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Research for a Better Region – Professor Dale Webber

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esearch, Innovation, Development PVC Webber’s certainty is reassuring—and understandable. Specialising in Coastal Ecology and Environmental Management, he has been a member of academic staff at The UWI for more than 25 years and a member of the administration at the Mona Campus since 2003. Published in over 35 peer-reviewed journals and acting as supervisor for over 60 graduate students, Professor Webber was also the Director of the Centre for Marine Sciences at Mona and the GraceKennedy James Moss-Solomon Senior Chair in Environmental Management. The Professor has written numerous technical reports for Caribbean governments and held senior positions on several environmental and education-related bodies outside of the university. As PVC he will use his qualifications and experience to support the research community, encourage more research and the growth of the research culture, and most importantly, strengthen the connections between the university and the society to spur research-driven innovation and development for the region. In its Strategic Plan 2012-2017, The UWI has placed major emphasis on responding to the developmental challenges of the Caribbean, and one of its key areas in doing so is “the generation of impactful cutting-edge research and innovation.” And the Caribbean needs that support today perhaps more than it ever has since independence. Its commodities badly affected first by globalisation and then by the Global Financial Crisis of 20072008, much of the region has been dealing with low growth for years. With a deadly reliance on vulnerable industries like tourism, little economic diversification, low productivity and high unemployment, Caribbean economies need help. Even standouts like Barbados and more recently Trinidad and Tobago are facing low growth as international market forces chop away at demand for their services and commodities. Recent forecasts from the Economic Commission for Latin America and the Caribbean (ECLAC) estimate Caribbean growth in 2016 at 0.2 percent. And the challenges of the region are not limited to its economies. The Caribbean faces issues such as crime, corruption, inequality, illness, infrastructure 44 – THE PELICAN/ISSUE 14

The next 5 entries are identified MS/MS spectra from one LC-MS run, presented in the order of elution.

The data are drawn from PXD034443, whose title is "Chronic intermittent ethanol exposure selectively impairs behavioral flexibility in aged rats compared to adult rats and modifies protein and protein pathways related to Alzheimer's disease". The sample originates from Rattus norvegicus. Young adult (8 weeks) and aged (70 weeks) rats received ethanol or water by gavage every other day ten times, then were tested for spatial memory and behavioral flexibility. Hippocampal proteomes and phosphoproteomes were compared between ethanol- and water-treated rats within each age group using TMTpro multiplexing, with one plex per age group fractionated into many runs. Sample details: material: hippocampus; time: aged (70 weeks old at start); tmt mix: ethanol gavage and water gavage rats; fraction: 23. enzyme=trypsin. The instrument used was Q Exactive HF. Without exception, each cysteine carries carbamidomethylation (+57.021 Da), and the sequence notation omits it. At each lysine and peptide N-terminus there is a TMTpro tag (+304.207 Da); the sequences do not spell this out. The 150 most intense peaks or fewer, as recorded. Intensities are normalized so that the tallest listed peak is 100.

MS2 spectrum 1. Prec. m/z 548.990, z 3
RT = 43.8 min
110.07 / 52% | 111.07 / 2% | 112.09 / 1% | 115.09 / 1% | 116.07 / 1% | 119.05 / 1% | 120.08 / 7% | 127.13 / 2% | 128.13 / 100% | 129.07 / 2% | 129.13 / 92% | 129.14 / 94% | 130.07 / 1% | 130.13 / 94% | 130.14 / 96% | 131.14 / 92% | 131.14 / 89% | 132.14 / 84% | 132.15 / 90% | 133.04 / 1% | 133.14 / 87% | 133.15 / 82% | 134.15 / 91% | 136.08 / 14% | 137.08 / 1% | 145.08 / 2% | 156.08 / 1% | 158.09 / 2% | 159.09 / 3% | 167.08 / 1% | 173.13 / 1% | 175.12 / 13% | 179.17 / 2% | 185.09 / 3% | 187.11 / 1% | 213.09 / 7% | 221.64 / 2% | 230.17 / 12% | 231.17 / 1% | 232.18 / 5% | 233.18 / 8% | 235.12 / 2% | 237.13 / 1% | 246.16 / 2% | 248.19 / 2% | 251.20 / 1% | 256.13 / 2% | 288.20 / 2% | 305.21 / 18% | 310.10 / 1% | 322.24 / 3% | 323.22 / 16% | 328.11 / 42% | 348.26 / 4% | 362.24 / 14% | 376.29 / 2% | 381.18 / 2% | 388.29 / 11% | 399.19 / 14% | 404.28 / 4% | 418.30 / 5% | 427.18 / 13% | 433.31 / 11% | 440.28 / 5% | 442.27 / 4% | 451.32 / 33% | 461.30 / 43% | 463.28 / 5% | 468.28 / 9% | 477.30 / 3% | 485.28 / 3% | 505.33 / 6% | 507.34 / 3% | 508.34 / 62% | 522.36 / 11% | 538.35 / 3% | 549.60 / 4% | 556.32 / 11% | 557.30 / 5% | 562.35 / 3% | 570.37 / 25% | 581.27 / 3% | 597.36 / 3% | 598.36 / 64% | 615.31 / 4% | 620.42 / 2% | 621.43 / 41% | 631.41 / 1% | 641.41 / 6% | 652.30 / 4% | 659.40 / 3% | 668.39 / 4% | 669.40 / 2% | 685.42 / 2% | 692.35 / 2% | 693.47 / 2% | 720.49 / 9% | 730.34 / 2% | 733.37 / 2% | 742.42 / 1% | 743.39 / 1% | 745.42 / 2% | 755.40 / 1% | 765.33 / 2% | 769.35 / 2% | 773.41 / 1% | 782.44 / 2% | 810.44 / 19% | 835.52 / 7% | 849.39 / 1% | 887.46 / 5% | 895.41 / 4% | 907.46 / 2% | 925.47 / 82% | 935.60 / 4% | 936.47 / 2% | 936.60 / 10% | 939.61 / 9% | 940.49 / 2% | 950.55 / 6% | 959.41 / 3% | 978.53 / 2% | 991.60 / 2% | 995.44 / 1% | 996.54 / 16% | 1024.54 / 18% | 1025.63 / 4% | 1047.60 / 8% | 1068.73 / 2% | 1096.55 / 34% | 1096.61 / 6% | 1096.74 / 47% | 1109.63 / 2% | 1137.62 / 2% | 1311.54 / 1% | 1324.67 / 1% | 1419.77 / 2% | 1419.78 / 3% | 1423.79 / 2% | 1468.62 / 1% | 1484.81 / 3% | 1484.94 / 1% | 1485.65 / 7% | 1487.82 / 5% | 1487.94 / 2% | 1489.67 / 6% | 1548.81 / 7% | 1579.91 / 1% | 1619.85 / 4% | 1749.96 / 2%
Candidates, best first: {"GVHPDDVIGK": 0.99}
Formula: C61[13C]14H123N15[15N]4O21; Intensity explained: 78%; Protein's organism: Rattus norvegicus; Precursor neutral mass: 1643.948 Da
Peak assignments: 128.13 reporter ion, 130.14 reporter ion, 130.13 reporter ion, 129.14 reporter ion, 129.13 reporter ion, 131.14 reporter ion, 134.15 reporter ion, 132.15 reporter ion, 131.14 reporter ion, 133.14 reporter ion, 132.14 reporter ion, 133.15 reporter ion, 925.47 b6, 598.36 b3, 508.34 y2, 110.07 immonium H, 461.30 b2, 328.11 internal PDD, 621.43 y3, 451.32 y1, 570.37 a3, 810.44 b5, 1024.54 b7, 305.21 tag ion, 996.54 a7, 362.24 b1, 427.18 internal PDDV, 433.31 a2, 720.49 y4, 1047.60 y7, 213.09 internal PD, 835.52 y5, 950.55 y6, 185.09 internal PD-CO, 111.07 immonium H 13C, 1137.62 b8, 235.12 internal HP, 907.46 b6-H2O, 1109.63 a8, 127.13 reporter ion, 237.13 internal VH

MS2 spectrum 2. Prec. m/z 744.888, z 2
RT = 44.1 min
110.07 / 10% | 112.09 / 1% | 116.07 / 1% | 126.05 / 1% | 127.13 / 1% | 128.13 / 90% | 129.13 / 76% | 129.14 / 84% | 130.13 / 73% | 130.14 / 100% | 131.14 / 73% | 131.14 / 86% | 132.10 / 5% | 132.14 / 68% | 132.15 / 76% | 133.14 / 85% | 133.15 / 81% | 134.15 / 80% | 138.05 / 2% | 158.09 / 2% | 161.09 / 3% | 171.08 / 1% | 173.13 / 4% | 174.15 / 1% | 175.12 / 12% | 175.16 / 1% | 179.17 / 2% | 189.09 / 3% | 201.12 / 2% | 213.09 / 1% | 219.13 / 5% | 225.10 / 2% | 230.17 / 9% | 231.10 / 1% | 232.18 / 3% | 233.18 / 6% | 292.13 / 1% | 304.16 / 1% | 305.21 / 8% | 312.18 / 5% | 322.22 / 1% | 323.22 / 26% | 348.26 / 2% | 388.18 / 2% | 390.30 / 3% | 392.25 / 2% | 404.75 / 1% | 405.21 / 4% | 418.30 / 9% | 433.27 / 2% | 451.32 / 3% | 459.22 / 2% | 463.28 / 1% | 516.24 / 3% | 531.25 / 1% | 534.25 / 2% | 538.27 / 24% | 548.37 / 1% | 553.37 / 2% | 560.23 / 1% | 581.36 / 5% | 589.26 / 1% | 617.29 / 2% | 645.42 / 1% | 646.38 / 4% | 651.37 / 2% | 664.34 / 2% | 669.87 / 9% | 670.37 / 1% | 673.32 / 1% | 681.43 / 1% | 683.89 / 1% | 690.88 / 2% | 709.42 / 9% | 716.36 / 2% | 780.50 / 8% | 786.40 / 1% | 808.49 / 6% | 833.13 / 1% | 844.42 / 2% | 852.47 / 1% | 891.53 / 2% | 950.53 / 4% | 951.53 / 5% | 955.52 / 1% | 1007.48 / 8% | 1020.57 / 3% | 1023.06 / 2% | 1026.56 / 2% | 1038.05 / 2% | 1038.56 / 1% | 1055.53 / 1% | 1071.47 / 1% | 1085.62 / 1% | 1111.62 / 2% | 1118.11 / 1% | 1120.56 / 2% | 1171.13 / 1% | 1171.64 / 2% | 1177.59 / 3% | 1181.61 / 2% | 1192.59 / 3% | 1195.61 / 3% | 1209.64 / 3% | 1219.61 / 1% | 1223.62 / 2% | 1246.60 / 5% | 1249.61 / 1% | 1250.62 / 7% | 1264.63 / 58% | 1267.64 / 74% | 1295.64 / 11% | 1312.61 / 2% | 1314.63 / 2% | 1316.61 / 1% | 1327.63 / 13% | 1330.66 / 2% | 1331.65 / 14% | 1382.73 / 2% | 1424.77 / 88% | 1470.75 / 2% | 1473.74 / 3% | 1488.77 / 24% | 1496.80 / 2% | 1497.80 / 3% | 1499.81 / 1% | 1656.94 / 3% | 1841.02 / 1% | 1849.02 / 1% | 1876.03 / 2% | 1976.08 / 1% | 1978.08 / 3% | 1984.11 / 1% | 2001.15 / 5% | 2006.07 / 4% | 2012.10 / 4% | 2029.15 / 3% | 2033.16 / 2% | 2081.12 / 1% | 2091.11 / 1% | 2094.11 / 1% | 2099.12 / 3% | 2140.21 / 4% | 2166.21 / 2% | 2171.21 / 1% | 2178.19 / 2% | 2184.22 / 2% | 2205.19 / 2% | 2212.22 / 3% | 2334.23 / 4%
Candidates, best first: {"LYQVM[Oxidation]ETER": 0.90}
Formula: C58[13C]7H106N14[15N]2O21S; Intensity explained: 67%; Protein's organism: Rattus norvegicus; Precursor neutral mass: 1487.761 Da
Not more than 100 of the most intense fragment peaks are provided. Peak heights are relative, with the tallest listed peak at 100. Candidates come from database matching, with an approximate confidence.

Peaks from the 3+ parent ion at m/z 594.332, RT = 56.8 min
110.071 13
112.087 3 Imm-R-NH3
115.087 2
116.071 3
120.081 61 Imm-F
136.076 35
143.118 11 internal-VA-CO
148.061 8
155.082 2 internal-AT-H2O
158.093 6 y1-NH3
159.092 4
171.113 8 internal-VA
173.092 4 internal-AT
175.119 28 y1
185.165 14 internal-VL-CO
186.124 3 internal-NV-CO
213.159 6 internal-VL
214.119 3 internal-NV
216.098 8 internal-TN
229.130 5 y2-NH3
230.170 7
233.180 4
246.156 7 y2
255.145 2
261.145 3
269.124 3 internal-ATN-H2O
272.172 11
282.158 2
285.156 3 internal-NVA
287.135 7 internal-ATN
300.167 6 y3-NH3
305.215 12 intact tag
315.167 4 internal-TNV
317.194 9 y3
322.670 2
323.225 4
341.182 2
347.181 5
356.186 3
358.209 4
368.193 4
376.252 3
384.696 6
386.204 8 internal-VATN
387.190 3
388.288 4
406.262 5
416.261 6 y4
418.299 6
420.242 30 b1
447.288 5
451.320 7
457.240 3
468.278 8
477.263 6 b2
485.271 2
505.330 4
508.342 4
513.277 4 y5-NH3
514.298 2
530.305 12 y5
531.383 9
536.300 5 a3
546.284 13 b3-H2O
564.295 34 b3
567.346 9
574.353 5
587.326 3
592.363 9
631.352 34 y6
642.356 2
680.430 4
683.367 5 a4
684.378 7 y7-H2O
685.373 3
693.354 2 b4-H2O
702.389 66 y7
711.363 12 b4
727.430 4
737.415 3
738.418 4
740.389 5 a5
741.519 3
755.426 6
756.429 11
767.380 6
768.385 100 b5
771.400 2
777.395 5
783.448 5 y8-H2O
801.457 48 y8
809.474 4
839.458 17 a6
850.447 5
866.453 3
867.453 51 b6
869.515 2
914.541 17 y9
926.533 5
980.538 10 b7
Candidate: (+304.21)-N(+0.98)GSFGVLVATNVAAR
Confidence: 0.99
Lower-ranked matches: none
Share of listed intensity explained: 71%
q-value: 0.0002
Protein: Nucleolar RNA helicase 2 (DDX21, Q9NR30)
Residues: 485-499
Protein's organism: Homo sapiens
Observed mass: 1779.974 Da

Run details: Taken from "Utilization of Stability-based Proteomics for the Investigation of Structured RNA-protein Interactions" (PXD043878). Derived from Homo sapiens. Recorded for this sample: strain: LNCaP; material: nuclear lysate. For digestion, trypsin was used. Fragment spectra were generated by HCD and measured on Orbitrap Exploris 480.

and environmental concerns. Innovation can and should be used to address these as well and there is no single institution in the region in a better position to lead this action than The UWI. “In emerging countries, innovation is seen as key to addressing pressing societal problems such as pollution, health issues, poverty, and unemployment,” says the Global Innovation Index 2015 (GII), a report that focuses on the role of innovation, looks at the factors that contribute to an innovative society and ranks countries by their level of innovation. The report states, “the role and significance of innovation goes beyond the objective of economic success. Rather it should be seen through the lens of inclusive development because it can address poverty and health issues, and through the lens of environmental sustainable development because it can address problems of pollution and energy provision.” Although Barbados ranks relatively high in the GII (37 out of 141 countries), the Caribbean in general was not among the high performing regions (unlike several developing nations in other parts of the world). “No countries in the region are among innovation achievers this year; seven display below-par performances relative to their GDP per capita,” the report states. However, it also gives one of the key factors to improve performance: “The level and standard of education and research activity in a country are prime determinants of the innovation capacity of a nation…. Higher education is crucial for economies to move up the value chain beyond simple production processes and products.”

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Special Time In conversation, PVC Webber prefers to focus on the opportunities rather than the challenges. His approach to research is surprisingly nuanced, particularly as the times seem to demand more applied research—pursuits geared towards the very specific material needs of society. “The ebb and flow between applied and pure research is often driven by personalities and by the society,” he says. “I believe there is an acceptance now that pure and applied research must be given

UWI Pelican Issue 14  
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